While the jury was deliberating, the court found Collins and Wiggins not guilty of aggravated kidnaping. It also found that there was reasonable doubt as to whether the defendants forced the victim to have intercourse, and thus found them not guilty of rape. The court, found, however, that the defendants did not reasonably believe the victim to be 16 years of age or older, and found them guilty of indecent liberties with a child.
The jury found Daniels guilty of rape and guilty of indecent liberties with a child. He was found not guilty of attempted deviate sexual assault. The court sentenced Wiggins to six years' imprisonment and Collins to eight years' imprisonment for indecent liberties with a child. Daniels was sentenced to 10 years' imprisonment for rape. His conviction for indecent liberties with a child merged with the rape conviction.
• 1, 2 Daniels first contends that the trial court erred in instructing the jury that they could find him accountable for the rape by his co-defendants when the same court later acquitted Collins and Wiggins of rape. A person is legally accountable for the conduct of another when either before or during the commission of an offense, and with the intent to promote or facilitate such commission, he solicits, aids, abets, agrees or attempts to aid such other person in the planning or commission of such offense. (Ill. Rev. Stat. 1981, ch. 38, par. 5-2(c).) Further, a person who is legally accountable for the conduct of another which is an element of an offense may be convicted upon proof that the offense was committed and that he was so accountable, even though the other person claimed to have committed the offense has not been prosecuted or convicted, or has been acquitted. (Ill. Rev. Stat. 1981, ch. 38, par. 5-3.) Even slight evidence upon the theory of accountability will justify the giving of an instruction on it. (People v. Thomas (1979), 72 Ill. App.3d 28, 389 N.E.2d 1316.) Accountability instructions may be used even though the defendant is tried alone. People v. Wilkerson (1984), 123 Ill. App.3d 527, 463 N.E.2d 139.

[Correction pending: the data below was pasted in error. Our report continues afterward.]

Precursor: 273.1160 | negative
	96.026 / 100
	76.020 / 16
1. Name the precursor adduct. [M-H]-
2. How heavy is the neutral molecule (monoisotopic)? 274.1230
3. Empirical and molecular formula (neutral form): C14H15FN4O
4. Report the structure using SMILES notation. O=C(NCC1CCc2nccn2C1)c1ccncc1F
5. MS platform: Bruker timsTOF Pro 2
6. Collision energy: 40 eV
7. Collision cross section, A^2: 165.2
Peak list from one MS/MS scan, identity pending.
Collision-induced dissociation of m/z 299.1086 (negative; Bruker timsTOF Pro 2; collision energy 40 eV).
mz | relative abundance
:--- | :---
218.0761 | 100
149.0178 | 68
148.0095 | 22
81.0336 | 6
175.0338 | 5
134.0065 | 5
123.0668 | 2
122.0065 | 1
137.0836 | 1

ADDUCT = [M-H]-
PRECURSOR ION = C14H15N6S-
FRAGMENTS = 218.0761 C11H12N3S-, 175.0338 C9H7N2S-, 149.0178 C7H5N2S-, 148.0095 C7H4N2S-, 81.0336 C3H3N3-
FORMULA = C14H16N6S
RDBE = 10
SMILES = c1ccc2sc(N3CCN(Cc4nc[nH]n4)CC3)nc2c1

• 3 In the instant case, there was evidence presented that Wiggins and Collins took the victim to Daniels' house and that Daniels helped hold her on the bed while his co-defendants had intercourse with her. There was also testimony that Daniels himself had intercourse with her, even after she asked him to leave her alone. We find that the instructions in question were supported by the evidence.
• 4 Daniels next contends that he was denied a fair trial because the prosecutor laid a foundation for the impeachment of Michael Dukes without completing the impeachment. Daniels argues that the foundation implied that Dukes had made prior inconsistent statements to the prosecutor during an earlier telephone conversation regarding whether the victim had been forced into the car with Wiggins and Collins. Error is committed where a cross-examiner lays a foundation for impeachment of a witness in a manner which insinuates that the witness made prior inconsistent statements and does not subsequently present evidence that the statements were actually made. The fact that error has occurred in this regard, however, does not alone carry the import that defendant was prejudiced and the conviction must be reversed. People v. Strubberg (1978), 61 Ill. App.3d 521, 378 N.E.2d 191.
In support of his argument that reversal is mandated, defendant relies on People v. Nuccio (1969), 43 Ill.2d 375, 253 N.E.2d 353. In Nuccio, the court stated:
"Where * * * the guilt of the accused is not manifest, but is dependent upon the degree of credibility accorded by the trier of fact to his testimony and that of the witnesses who testify on his behalf, and there appear in the record substantial numbers of unsupported insinuations which, if considered, could have seriously impeached the credibility of the defendant and his witnesses, and there is no indication of the court's awareness of this impropriety even though it is brought to his attention, it is our opinion that justice and fundamental fairness demand that the defendant be afforded a new trial free from such prejudicial misconduct." (43 Ill.2d 375, 396, 253 N.E.2d 353, 364.)
(See also People v. Giangrande (1981), 101 Ill. App.3d 397, 428 N.E.2d 503.) Any such error in the instant case did not rise to the level discussed by the court in People v. Nuccio (1969), 43 Ill.2d 375, 253 N.E.2d 353. Duke's testimony on direct examination essentially contended that the victim voluntarily got into the car with Collins and Wiggins. This corroborated Collins' and Wiggins' testimony and contradicted that of the victim. During the complained-of cross-examination, only three questions were asked regarding the telephone conversation about the use of force to get the victim into the car. This is hardly the substantial number of unsupported insinuations discussed by the Nuccio court.